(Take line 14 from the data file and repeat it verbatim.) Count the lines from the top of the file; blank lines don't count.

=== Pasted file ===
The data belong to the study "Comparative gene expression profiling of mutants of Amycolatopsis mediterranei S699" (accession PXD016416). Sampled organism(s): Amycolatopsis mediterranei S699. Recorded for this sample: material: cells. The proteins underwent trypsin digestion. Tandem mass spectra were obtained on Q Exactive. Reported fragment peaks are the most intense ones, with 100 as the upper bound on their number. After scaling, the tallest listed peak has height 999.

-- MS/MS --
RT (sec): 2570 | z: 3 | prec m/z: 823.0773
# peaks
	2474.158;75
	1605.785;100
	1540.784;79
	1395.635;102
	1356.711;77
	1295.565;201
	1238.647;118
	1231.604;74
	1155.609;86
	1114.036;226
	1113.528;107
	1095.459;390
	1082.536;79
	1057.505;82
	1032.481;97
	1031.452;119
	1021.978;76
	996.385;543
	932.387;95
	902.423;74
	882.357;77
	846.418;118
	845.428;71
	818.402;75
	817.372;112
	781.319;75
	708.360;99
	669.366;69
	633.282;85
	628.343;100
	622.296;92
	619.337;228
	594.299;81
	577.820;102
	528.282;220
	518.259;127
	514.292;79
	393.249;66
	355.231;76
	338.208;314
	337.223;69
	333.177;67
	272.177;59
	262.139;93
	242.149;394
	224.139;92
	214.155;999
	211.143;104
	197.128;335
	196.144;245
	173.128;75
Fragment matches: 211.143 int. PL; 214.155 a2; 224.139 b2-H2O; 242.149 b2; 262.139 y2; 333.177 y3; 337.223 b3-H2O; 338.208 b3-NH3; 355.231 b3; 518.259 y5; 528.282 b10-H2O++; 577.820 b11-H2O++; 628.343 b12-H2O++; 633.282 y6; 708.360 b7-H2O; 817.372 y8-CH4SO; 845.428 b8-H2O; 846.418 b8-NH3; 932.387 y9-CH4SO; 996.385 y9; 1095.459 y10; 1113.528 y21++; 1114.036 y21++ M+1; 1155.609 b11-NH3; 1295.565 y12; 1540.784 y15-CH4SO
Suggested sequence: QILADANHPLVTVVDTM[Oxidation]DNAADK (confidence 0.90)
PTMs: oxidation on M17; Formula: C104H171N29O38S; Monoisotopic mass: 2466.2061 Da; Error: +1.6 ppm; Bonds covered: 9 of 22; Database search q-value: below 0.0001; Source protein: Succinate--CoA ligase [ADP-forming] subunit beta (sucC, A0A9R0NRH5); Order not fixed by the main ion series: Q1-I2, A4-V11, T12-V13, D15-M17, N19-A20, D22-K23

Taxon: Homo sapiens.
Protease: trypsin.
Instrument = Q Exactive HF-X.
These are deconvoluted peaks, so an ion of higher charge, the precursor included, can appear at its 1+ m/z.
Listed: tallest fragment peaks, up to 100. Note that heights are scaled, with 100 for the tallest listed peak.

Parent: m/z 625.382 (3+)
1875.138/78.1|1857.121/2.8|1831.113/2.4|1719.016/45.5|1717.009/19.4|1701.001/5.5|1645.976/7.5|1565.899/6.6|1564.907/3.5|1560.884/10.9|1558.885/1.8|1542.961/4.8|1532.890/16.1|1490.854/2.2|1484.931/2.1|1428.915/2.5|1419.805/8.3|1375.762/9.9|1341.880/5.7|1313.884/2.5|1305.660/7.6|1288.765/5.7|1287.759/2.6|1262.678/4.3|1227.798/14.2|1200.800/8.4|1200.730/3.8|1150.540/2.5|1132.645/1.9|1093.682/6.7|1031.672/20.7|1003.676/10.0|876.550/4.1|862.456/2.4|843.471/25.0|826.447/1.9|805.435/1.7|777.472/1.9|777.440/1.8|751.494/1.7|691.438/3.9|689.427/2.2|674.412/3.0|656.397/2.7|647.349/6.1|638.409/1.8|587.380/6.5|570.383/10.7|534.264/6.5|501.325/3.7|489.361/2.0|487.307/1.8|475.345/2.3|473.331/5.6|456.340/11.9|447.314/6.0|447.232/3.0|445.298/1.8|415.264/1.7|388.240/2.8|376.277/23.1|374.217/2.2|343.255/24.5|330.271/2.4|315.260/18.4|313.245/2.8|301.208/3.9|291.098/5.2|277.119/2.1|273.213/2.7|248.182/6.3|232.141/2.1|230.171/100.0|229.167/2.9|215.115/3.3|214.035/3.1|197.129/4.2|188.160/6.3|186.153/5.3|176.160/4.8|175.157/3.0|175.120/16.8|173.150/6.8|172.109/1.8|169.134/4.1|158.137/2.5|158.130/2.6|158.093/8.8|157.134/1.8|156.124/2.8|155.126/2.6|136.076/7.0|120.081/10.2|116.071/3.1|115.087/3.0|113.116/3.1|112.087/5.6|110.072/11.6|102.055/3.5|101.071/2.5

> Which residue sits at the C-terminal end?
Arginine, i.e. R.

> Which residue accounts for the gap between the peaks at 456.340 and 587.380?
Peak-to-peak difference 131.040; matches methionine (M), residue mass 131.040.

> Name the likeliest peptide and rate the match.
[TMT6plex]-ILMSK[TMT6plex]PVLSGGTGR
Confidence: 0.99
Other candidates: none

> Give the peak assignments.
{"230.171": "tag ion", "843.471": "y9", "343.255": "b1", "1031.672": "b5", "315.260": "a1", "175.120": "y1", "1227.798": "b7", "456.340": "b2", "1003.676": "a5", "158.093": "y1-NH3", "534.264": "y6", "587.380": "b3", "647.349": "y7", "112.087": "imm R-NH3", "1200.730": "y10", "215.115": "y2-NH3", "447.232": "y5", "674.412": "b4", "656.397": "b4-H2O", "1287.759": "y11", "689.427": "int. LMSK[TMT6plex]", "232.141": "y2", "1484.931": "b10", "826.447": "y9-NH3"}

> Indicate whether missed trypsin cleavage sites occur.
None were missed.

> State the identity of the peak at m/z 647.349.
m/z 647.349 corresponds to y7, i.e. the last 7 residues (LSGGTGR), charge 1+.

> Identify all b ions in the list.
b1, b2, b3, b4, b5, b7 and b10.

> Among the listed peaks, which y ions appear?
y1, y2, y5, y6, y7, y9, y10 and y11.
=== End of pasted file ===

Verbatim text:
	1114.036;226